An inspiration, an adventure
By Traci Chapman
It was the kind of news that could bring anyone down, but for Kenny Reyes being told he had Multiple Sclerosis became just one more challenge.
It’s the way he’s lived his whole life, say his friends, co-workers and family – and in the process, he’s helping a lot of people who share a disease that can cripple the soul as much as it can the body.
Kenny Reyes has what many people would call a “dream” life – married to Allison for more than 12 years, the couple has two daughters, Haylee and Sydney. Kenny is a Nichols Hills firefighter and has been for 13 years; Allison is a teacher at Mustang Trails Elementary. The 36-year-old coaches both of his daughters’ soccer teams, plays soccer himself and is active in the family’s church, The Bridge in Mustang.
In July 2011, a lot of things changed, but yet, the changes were not as far-reaching as one might expect, Kenny said. It was on July 4 of that year he noticed some numbness in his legs. A trip to the doctor first garnered a diagnosis of a pinched nerve, but with the numbness spreading to the rest of his body, Kenny was referred to a neurologist. It was the beginning of a long series of tests and trials.
“In July and August of that year I had four MRIs and they found a legion on my spinal cord,” Kenny said. “It was on Sept. 1 I got the results – I learned a bunch of new words at that time.”
Those words were Multiple Sclerosis and all of the long words associated with it, the names of medications and treatments designed to keep him healthy. An unpredictable and often disabling disease of the central nervous system, MS interrupts the flow of information with the brain and between the brain and the body. Symptoms can range from numbness and tingling to blindness and paralysis.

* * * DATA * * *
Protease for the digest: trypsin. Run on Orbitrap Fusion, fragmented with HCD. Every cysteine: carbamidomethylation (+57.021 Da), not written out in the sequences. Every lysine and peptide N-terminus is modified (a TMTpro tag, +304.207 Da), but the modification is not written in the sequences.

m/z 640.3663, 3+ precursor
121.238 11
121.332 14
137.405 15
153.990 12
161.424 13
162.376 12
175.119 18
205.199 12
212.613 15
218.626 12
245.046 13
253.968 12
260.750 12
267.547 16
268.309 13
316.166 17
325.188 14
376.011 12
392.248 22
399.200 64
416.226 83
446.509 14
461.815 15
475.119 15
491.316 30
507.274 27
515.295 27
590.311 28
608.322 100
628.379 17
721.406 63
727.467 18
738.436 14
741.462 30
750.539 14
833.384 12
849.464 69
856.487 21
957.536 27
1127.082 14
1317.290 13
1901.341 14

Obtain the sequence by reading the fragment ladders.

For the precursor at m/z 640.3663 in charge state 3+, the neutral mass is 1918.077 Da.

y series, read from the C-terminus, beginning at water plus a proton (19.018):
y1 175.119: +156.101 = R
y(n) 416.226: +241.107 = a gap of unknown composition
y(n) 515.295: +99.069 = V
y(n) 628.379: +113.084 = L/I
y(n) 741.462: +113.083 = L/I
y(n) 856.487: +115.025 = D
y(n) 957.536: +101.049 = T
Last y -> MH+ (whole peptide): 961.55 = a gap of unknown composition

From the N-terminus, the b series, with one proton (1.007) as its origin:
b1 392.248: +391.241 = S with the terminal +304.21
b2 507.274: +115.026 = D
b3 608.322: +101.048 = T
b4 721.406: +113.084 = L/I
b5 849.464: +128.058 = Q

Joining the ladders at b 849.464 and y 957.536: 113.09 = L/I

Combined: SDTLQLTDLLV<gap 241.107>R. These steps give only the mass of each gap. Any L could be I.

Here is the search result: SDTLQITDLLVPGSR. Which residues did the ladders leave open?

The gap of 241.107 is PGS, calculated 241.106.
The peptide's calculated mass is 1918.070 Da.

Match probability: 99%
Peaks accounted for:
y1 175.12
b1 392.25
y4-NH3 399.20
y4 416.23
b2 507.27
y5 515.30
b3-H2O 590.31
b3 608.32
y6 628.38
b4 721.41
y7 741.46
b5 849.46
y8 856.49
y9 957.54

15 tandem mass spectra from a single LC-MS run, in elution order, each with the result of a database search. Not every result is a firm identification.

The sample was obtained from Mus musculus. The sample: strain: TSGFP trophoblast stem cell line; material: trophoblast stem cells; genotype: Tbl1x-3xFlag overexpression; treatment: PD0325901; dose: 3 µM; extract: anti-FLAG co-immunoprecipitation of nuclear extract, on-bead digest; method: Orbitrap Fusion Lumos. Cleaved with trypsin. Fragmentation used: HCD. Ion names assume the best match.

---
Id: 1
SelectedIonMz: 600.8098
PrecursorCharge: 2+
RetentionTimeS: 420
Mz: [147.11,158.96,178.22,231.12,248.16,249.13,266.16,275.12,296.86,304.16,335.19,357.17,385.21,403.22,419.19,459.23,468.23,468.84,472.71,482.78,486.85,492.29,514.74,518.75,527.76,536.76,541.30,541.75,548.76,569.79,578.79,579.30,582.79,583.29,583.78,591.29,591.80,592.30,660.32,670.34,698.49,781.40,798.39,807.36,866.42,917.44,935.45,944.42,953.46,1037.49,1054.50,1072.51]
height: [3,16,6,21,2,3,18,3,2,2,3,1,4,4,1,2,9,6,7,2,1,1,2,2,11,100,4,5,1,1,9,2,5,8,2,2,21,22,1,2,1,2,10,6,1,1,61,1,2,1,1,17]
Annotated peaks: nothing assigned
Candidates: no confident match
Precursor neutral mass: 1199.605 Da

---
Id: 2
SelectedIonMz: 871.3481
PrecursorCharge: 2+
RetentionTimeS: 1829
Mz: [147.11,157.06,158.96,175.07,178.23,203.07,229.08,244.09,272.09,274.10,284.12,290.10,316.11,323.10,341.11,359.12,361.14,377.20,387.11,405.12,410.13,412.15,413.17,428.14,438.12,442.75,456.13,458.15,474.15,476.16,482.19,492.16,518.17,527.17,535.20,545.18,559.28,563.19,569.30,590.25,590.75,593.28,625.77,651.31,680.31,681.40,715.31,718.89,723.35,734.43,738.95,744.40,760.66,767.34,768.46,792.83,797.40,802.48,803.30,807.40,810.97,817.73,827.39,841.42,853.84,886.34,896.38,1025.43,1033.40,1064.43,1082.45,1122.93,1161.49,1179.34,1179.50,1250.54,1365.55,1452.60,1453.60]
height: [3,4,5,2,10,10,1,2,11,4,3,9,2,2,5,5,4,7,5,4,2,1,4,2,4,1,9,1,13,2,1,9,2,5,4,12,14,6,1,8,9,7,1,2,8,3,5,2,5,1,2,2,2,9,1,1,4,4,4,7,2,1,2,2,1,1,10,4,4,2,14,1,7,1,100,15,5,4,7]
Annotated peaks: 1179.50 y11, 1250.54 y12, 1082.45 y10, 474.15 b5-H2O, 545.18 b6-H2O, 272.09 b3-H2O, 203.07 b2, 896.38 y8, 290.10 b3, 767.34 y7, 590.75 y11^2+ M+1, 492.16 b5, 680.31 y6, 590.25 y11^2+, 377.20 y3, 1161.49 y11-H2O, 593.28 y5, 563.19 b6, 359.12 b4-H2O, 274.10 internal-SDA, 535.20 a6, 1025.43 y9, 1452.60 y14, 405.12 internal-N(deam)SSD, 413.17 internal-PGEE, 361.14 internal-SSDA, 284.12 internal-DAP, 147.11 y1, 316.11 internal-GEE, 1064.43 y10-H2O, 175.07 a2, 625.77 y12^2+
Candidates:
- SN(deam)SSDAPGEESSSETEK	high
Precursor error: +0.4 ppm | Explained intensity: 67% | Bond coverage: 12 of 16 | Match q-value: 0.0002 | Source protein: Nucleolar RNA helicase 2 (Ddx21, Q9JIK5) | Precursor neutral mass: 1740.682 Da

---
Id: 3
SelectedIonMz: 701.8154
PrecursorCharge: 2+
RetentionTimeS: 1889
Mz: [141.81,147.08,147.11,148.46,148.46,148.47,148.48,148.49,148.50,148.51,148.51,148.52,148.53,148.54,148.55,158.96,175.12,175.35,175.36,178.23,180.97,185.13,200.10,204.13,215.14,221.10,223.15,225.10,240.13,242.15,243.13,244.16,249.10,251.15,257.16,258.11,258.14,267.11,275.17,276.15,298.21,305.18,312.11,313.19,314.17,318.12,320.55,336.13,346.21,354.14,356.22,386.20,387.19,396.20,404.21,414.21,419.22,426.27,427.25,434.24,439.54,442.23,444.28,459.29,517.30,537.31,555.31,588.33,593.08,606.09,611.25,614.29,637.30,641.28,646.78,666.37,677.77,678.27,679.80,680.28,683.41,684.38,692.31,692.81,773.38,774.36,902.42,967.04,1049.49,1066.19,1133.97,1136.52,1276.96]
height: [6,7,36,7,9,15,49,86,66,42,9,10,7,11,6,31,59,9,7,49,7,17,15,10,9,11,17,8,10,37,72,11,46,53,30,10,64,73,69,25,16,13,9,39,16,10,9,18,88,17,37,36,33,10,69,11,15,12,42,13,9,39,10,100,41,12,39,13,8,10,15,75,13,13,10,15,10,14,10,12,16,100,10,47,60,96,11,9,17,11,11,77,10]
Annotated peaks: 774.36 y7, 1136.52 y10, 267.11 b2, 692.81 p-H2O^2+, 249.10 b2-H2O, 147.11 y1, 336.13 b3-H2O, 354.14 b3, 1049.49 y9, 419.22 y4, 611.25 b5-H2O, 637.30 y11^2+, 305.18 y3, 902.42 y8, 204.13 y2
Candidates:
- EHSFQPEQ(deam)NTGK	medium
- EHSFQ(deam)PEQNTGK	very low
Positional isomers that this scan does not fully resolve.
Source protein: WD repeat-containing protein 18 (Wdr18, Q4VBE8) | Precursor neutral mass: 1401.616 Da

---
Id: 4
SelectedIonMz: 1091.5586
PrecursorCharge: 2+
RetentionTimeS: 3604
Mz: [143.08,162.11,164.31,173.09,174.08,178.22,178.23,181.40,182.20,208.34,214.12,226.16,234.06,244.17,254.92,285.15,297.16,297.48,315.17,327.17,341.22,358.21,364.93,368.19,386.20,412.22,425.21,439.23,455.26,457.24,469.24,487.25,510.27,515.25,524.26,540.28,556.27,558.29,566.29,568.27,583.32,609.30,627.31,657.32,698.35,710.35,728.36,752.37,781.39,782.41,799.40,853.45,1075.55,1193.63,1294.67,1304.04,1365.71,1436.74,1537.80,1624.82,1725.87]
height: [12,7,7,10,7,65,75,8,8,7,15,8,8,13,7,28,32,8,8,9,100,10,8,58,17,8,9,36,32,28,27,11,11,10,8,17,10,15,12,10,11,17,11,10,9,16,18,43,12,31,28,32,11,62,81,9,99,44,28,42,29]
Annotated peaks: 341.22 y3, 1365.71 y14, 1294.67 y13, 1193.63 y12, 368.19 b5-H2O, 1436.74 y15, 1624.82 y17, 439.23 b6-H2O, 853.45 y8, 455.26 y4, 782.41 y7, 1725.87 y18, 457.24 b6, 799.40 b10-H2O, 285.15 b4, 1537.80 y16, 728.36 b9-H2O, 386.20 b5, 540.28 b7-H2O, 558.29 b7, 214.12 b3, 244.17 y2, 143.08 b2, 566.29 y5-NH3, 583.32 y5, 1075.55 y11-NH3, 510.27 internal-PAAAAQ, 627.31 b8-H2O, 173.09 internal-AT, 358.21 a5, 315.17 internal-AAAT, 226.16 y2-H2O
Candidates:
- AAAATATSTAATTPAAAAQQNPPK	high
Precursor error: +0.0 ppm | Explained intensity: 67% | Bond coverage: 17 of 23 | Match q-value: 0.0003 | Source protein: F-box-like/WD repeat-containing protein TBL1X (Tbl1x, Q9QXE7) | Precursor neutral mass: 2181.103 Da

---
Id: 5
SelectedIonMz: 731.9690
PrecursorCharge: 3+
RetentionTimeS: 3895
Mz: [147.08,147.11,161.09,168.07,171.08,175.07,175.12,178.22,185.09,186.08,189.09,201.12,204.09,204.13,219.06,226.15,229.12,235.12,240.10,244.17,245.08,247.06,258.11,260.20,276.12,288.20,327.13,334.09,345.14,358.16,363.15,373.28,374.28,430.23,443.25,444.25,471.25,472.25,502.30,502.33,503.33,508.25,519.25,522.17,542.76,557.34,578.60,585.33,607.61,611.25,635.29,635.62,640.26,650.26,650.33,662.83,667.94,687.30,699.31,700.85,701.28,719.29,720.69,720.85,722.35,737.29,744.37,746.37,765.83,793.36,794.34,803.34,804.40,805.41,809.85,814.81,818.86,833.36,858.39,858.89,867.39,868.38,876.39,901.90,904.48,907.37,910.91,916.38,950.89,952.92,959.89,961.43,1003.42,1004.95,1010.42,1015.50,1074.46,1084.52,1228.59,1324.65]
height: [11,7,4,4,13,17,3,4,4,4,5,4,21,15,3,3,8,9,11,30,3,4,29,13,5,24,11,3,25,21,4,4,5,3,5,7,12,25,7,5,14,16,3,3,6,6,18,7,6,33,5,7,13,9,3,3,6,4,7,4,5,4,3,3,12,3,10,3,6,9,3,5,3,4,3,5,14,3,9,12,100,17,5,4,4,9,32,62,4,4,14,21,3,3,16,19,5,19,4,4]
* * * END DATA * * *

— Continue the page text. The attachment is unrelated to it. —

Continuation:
For Kenny, the symptoms abated with a regimen of daily injections and frequent tests to monitor his condition. It was news to a man in his mid-30s that could cause depression, desperation – what it brought out in Kenny Reyes was determination, Allison said.
“He’s always been upbeat, a happy person, and this hasn’t changed that,” Allison said. “He’s been a rock, but more than that, he’s inspired people.”
It was early on Kenny received some inspiration of his own – from people involved in Walk MS, an annual event held across the country aimed at increasing awareness about Multiple Sclerosis and raising funds for research. In the metro area, the walk was historically held at the Oklahoma City Zoo.
For two years, Kenny and his family traveled to the zoo to be part of the MS Walk. It was a time to meet others battling MS, lend and gain support and help others understand what the disease was all about. Kenny said it was an eye-opening experience.
“These people, they are so brave and some of them are facing so much,” he said. “I’ve been so blessed and fortunate because I’ve had no reoccurrences since 2011, but not everyone has been that lucky.”
Luck wasn’t really the determining factor in Kenny’s success so far, his family said. His commitment to staying physically active, positive attitude and the fact he went to the doctor quickly and got a fast diagnosis were all factors working in his favor, they said.
“We were so blessed because I had great doctors who didn’t give up and followed through until they figured out what it was,” Kenny said.
Through their journey, the walk was an annual reminder of those blessings, Kenny said. This year, Kenny and Allison moved from participants to organizers, when the walk needed a new home. Suggesting Mustang, the couple was part of the team that visited the city and discovered it would be a “perfect” place for the event, set for May 3.
“We’ve had the largest team the last two years, but it’s especially exciting for the walk to be held here, in Mustang,” he said.
Check-in will begin at 9 a.m., with the walk starting at 10 a.m. May 3. There will be two routes, Kenny said – one 0.6 miles and the other 1.3 miles, both winding through the park. Walkers must be pre-registered to participate.
“Our number of walkers are a bit down from last year right now, but we’ve heard donations are slightly up,” Kenny said. “I think some of that is to be expected with a change of venue, but we’re excited about the donations.”
According to Kenny’s Walk MS page, his team has raised more than $1,400 this year, and he hopes to go much higher. He also hopes to let people know about the disease and how much their contribution can help through the walk, he said.
“I don’t see it as a handicap or anything bad like that – I see it as an adventure,” Kenny said. “God’s put me in this for a reason, and I intend to make the most of it and do the most I can do.”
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